The value of a U.S. passport or passport card is incalculable. The Department of State-issued documents—which allow U.S. citizens to travel abroad—provide access to new landscapes, new people, new ideas, and new foods. Just owning one is an indicator of happiness.
The cost of a U.S. passport, though, is very much calculable—and it’s about to go up.
Starting April 2, U.S. citizens who visit a passport office to apply for their first passport or to request a replacement for a lost or stolen passport will pay an execution fee—the sum required for in-person application processing—of $35, up from $25 previously. The execution fee will be the same for both passport books and passport cards. (Find out more about the key differences when it comes to passport books vs. cards.)
The change in execution fee will escalate the cost of a new passport to $145 for adults and $115 for children under 16 years old, though will not affect citizens who plan on renewing their passports by mail.
Increases in the cost of processing passport applications for the Department of State and U.S. Postal Service, whose offices are frequently used by first-time applicants, prompted the change, according a Department of State report. Processing costs are compounded by the fact that demand for the document is soaring: in 2017, a record 21 million U.S. citizens successfully filed a passport application, and Department of State officials expect 20.2 million to apply this year.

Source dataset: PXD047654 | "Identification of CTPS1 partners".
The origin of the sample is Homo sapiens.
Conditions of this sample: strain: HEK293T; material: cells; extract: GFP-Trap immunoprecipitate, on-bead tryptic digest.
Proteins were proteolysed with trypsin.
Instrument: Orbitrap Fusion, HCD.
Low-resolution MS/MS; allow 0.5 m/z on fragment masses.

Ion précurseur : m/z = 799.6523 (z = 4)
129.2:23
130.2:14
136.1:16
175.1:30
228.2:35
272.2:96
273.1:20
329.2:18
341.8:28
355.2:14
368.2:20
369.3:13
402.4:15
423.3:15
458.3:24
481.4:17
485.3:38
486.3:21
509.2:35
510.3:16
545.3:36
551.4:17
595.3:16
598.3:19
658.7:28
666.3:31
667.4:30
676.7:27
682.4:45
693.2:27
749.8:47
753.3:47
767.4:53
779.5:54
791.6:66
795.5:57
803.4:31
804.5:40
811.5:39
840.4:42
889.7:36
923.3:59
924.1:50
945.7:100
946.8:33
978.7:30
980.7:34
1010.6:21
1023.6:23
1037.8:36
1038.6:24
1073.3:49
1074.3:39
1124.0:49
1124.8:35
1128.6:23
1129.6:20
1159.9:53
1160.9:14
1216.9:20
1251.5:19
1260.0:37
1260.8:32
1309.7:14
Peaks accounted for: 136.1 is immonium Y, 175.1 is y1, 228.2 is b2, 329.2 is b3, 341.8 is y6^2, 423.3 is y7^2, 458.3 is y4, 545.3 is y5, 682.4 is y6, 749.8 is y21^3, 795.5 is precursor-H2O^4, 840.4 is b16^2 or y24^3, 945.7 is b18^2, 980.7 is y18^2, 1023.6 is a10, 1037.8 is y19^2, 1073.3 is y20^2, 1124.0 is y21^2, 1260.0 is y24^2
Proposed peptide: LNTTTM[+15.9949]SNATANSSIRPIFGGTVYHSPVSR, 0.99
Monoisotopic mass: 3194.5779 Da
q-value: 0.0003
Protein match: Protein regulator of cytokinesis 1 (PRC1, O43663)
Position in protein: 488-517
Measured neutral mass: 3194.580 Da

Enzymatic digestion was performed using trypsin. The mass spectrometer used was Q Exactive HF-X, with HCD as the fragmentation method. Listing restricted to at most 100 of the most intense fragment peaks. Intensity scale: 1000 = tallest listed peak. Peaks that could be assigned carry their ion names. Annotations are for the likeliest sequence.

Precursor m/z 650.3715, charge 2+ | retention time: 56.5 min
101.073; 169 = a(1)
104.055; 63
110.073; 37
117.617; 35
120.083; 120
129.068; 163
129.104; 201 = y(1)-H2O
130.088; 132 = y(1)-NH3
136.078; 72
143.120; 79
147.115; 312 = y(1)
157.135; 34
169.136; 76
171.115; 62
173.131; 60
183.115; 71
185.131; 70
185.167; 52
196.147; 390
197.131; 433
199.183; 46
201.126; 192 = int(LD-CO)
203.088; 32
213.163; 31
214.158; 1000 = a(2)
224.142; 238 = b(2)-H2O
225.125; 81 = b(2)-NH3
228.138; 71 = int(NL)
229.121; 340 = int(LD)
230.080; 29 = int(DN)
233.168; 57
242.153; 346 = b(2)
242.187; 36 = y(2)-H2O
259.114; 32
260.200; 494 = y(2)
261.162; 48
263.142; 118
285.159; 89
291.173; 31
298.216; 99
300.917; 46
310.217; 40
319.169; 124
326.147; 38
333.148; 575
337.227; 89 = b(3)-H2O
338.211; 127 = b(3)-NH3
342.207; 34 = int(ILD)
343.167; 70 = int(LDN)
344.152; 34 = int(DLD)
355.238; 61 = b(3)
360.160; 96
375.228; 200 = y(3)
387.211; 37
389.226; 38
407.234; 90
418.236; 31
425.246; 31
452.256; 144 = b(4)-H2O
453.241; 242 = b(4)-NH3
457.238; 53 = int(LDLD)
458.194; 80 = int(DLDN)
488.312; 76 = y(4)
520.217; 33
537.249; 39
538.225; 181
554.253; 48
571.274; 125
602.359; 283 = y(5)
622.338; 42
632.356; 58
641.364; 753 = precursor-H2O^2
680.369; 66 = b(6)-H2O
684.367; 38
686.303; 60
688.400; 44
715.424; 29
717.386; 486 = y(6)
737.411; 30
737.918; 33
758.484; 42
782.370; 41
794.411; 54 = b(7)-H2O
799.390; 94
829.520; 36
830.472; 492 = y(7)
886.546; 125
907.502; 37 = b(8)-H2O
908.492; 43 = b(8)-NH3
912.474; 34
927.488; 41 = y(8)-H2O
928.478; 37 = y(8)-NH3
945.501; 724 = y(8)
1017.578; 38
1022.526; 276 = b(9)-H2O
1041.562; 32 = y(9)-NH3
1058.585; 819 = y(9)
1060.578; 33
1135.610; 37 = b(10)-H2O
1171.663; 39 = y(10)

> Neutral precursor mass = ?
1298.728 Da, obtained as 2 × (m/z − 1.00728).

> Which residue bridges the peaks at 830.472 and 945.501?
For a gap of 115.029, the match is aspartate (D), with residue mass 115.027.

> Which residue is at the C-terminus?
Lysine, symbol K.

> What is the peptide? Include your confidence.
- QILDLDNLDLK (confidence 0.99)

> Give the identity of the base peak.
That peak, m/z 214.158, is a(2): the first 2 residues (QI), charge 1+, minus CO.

“Changes in service volume can have a dramatic effect on whether a fee is self-sustaining,” according to the Department report. The actual cost of the execution fee varied from $33 to $34, the report read.
Despite the upcoming price hike, Department officials do not expect it to impact demand for passports and passport cards.
“The Department does not believe that passport fees are a significant determining factor when Americans decide to travel internationally,” according to the report. “The price of a passport book or card remains minor in comparison with other costs associated with foreign travel, given that taxes and surcharges alone on international airfare can easily surpass $100.”
Applying for a new passport or passport card quickly—either before or after the April 2 deadline passes—may be a good idea. Besides its proven happiness-inducing abilities, the U.S. passport is a key document to have when applying for a REAL ID, which will be the only acceptable form of state-issued identification to fly domestically after October 2020. Whether you’re flying the friendly skies for a trip to Tokyo or Topeka, that little blue book is your friend.